"Instead, the OSSL host is essentially a Trojan horse, a vehicle that's completely trusted by the open source community that's capable of spreading malware," she tells IDG Connect. "The real danger comes from this trust element. Organisations rely on OSSLs to build their products - 96 percent of applications use open source components to varying degrees. These organisations consider the open source code they find to be completely safe, yet there's every chance the code is more dangerous than they realise."

To date, open source software libraries have been viewed as trustworthy and secure. This is something that cyber criminals are using to their advantage. Xie continues: "If an attacker can modify the code in an OSSL to insert their own malicious code, it can then be picked up and used by the trusting OSSL community, who blindly insert this code into products. This code is then passed down the supply chain to the end user."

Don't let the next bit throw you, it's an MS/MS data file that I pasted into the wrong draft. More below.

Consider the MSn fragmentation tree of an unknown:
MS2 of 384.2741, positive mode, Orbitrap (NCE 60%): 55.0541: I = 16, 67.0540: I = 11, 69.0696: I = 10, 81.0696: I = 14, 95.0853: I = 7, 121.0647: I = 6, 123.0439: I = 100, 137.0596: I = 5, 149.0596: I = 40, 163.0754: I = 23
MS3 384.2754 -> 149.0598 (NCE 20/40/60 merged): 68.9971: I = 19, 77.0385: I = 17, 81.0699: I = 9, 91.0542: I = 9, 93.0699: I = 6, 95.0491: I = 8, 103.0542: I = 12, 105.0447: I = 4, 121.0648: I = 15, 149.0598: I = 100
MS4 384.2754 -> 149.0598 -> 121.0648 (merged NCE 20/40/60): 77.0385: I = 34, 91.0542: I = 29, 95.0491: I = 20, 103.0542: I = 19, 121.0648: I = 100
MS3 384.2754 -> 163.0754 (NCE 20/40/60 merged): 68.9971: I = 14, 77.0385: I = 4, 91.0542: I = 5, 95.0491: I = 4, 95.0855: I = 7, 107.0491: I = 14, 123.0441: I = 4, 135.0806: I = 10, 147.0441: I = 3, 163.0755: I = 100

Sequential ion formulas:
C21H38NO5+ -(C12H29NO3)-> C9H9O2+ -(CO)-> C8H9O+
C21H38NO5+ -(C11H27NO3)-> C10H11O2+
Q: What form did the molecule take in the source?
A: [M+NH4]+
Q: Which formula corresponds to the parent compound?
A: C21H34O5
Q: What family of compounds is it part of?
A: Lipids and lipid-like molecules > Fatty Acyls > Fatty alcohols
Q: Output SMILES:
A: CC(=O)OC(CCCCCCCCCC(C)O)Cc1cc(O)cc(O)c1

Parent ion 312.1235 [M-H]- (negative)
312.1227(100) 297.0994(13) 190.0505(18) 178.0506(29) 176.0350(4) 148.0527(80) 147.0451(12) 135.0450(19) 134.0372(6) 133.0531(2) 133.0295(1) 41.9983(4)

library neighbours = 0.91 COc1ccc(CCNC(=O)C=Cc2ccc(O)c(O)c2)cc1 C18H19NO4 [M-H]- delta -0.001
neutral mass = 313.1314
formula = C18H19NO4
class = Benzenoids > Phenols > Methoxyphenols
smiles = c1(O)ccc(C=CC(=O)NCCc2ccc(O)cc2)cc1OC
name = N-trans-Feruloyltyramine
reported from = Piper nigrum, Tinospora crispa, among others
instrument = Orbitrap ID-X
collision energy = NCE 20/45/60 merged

The end result, according to Xie, is that organisations could introduce harmful products to their environment without even realising it. "Since OSSLs are relied on so widely, developers tend to trust them without question, having been trained on the assumption that OSSLs are safe. The malicious code is therefore left unchecked, meaning that in effect, the end user is hacking itself," she says.

Breaking down the risk

How does reputable open source software that is used by millions become a real ranger? Xie believes that OSSLs are a soft target for attackers since there's rarely any process in place to protect them. "There is no single moderator, no proper identification or trust verification in place. OSSLs are kept in check by the user community, which shares responsibility for the quality of code," she explains.